When you bring your dog in for euthanasia, the first thing that will happen is that it will be given a sedative injection to help them relax and ease its anxiety. Once the sedative has taken effect, a second injection will be given to stop their heart and breathing. The entire process usually takes less than 10 minutes from start to finish.

After your dog has passed away, the veterinarian will confirm its death by listening for a heartbeat and checking for signs of respiration. Once they have confirmed that your dog is deceased, you will be given some time alone with your pet to say your goodbyes.

When to euthanize a dog with tracheal collapse

Should You Stay With Your Dog During Euthanasia?

The Pros of Staying With Your Dog

The main pro of staying with your dog during euthanasia is that it allows you to say goodbye in your way. This can be important for closure and may help you in grieving. Also, if you stay with your dog, you can hold them, tell them how much you love them, and give them a final treat.

Additionally, staying with your dog may help them feel more comfortable during the euthanasia process. Dogs are very intuitive creatures and can pick up on our emotions. So if you feel calm and relaxed, this will help your dog feel the same way.

When to euthanize a dog with tracheal collapse

The Cons of Staying With Your Dog

On the other hand, there are some potential downsides to staying with your dog during euthanasia. First and foremost, it can be emotionally devastating to watch your beloved pet pass away. If you think seeing your dog put to sleep will be too difficult, it may be best to say goodbye beforehand.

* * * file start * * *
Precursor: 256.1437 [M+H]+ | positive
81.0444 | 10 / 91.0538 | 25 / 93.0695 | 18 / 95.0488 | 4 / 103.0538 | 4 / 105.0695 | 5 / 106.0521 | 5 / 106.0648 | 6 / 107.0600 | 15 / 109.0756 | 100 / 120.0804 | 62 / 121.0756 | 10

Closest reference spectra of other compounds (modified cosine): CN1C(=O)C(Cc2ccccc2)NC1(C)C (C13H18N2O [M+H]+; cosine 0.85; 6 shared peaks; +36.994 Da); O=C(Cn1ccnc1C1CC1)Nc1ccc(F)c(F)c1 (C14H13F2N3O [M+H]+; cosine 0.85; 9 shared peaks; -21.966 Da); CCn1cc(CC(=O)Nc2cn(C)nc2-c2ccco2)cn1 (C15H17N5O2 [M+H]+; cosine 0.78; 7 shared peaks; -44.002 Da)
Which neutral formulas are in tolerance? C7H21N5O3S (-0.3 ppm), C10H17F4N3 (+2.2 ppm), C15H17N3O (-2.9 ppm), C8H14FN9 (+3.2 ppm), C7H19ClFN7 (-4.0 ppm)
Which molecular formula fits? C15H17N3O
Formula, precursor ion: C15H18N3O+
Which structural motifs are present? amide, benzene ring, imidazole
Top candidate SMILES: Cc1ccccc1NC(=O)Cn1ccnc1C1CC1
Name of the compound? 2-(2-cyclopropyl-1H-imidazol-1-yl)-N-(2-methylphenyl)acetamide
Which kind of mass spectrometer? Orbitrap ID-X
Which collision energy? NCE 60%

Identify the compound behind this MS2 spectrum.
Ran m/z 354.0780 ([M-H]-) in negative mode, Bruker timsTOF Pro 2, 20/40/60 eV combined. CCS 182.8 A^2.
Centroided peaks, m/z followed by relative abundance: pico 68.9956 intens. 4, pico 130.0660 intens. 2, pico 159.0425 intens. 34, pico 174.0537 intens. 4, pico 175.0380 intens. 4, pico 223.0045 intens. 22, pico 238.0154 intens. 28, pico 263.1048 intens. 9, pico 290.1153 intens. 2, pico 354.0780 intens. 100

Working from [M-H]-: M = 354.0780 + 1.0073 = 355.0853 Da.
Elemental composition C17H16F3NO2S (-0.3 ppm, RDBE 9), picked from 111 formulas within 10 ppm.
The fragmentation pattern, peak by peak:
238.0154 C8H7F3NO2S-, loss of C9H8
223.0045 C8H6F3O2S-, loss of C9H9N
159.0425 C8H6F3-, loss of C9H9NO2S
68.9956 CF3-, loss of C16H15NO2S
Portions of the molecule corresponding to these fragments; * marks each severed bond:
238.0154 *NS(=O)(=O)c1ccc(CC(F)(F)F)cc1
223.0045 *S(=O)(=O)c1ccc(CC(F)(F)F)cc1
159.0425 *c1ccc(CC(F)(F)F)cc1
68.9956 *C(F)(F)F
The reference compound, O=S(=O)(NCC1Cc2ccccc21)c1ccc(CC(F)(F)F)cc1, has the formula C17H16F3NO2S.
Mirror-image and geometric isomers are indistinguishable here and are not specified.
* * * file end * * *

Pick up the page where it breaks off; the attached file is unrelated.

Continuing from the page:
Another consideration is that dogs often associate their owner’s presence with positive things like going for walks, playing fetch, or getting treats. If you stay with them during euthanasia, they may begin to associate their owner’s presence with death, which could be traumatic.

When to euthanize a dog with tracheal collapse When to Euthanize a Dog With Tracheal Collapse

What Happens After Euthanasia?

Some people feel relief, while others may feel guilty or regretful. There is no wrong way to handle it, and it’s important to give yourself time to grieve in whatever way feels right for you.

If you have other pets, they may also grieve the loss of their canine companion. Dogs are social creatures and form close bonds with their family members, both human and animal. Be patient with your other pets and give them time to adjust to the change.

Once your dog has been euthanized, you’ll need to make arrangements for its body. Most vets will offer cremation services, or you can choose to bury your dog yourself. If you opt for cremation, you can usually choose between having your dog’s ashes returned to you or scattered in a particular place.

When to euthanize a dog with tracheal collapse

How Long Can a Dog Survive With Collapsing Trachea?

There is a wide range of severity when it comes to collapsed tracheas. A few dogs will never require treatment for their condition, but many more can live normal lifestyles with the help of medication or surgery if needed.

Many mild-moderate cases can be managed without any intervention whatsoever. In contrast, others may need cough suppressant medications throughout life to improve their quality of life both personally and economically since fewer trips outside would otherwise become necessary.

Some dogs are seriously affected by tracheal collapse. As a result, these pets cough and have trouble getting enough oxygen to walk around the house! As a result, many pet owners choose humane euthanasia after a period when their dog has developed severe signs or symptoms, including labored breathing and difficulty scaling stairs.